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Thread: Rate of change problem

  1. #1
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    Rate of change problem

    the radius of a cone is increasing at a rate of 3 in/sec, and the height of the cone is 3 times the radius. Find the rate of change for the volume of that cone when the radius is 7 inches.

    The textbook is no help and the prof doesnt teach.

    any help will be appreciated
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  2. #2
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    e^(i*pi)'s Avatar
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    Re: Rate of change problem

    You should know that the volume of a cone is $\displaystyle V_{cone} = \dfrac{1}{3} \pi r^3h$ and you are given $\displaystyle \dfrac{dr}{dt} = 3 \text{ and } h = 3r$

    The question is asking you to find $\displaystyle \dfrac{dV}{dt}$.


    From the chain rule we know that $\displaystyle \dfrac{dV}{dt} = \dfrac{dV}{dr} \times \dfrac{dr}{dt}$


    Do you know how to proceed from there?

    Spoiler:
    Substitute 3r for h in the equation for the volume of a cone - this will now become $\displaystyle V = \dfrac{1}{3}\pi r^3 \cdot 3r = \pi r^4$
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    Re: Rate of change problem

    I was stuck on H= Pi r^3. Basically, i am stuck at where you stopped. Pi R^4 works also.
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    Re: Rate of change problem

    If $\displaystyle V = \pi r^4$ then what is $\displaystyle \dfrac{dV}{dr}$?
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    Re: Rate of change problem

    Pi 4R^3 x 3.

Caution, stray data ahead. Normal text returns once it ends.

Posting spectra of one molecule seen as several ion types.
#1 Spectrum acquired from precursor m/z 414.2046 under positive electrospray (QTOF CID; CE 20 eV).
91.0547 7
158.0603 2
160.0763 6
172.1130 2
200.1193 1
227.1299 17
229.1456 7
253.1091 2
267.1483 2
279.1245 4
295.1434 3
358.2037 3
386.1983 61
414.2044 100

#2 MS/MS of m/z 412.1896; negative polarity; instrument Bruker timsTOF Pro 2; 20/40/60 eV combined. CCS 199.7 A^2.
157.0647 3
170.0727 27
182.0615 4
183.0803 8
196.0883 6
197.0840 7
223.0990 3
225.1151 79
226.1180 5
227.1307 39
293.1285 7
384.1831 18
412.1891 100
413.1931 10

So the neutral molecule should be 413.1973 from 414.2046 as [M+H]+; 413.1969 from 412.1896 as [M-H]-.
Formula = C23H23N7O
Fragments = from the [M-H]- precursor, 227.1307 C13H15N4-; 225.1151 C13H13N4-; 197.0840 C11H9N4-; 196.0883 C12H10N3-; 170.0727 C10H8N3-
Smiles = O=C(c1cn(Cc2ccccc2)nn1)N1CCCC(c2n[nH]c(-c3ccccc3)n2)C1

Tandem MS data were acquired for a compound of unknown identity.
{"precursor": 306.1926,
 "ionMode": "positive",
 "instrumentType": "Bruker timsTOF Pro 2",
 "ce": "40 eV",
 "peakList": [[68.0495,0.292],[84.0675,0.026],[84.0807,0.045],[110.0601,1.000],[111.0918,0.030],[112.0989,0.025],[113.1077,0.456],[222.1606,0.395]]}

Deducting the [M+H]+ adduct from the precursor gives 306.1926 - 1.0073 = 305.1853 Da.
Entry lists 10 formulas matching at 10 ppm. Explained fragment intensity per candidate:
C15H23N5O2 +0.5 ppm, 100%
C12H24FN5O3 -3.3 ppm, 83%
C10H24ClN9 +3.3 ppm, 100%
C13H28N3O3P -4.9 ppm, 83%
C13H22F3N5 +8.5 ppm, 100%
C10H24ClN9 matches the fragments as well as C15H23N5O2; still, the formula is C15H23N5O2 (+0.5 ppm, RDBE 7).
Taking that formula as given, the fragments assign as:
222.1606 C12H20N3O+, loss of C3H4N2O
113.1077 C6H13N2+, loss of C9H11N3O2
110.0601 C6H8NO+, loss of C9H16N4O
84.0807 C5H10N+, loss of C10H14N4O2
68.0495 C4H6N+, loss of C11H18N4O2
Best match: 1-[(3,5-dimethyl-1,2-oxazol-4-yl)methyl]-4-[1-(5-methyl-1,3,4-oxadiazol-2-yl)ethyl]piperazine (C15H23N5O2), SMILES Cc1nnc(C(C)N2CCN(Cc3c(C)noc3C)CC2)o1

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    Re: Rate of change problem

    That is the answer to the final question: $\displaystyle \dfrac{dV}{dt} = 12\pi r^3 $.

    To find the rate of change at 7 inch radius sub in $\displaystyle r=7$ into the above equation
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  7. #7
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    Re: Rate of change problem

    I did that before but it is different from the answer i have. The answer for the question is 441pi = 1385.4 from the final review sheet. I tried every way possible that I know of but couldnt get 441pi = 1385.4.

    edit - what you did seem to be the correct way but the outcome is different from the answer on my final review sheet. I was doing your way before i came here, but my answer never match the solution on the review sheet.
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  8. #8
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    Re: Rate of change problem

    the correct solution is $\displaystyle \frac{dV}{dt} = 4116\pi \, in^3/sec$

    ... looks like a digit was left off the end of the given "answer".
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  9. #9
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    Re: Rate of change problem

    4116 was what i got numerous time. I guess the Math department made a mistake. Thank you for all of your help I really appreciate it.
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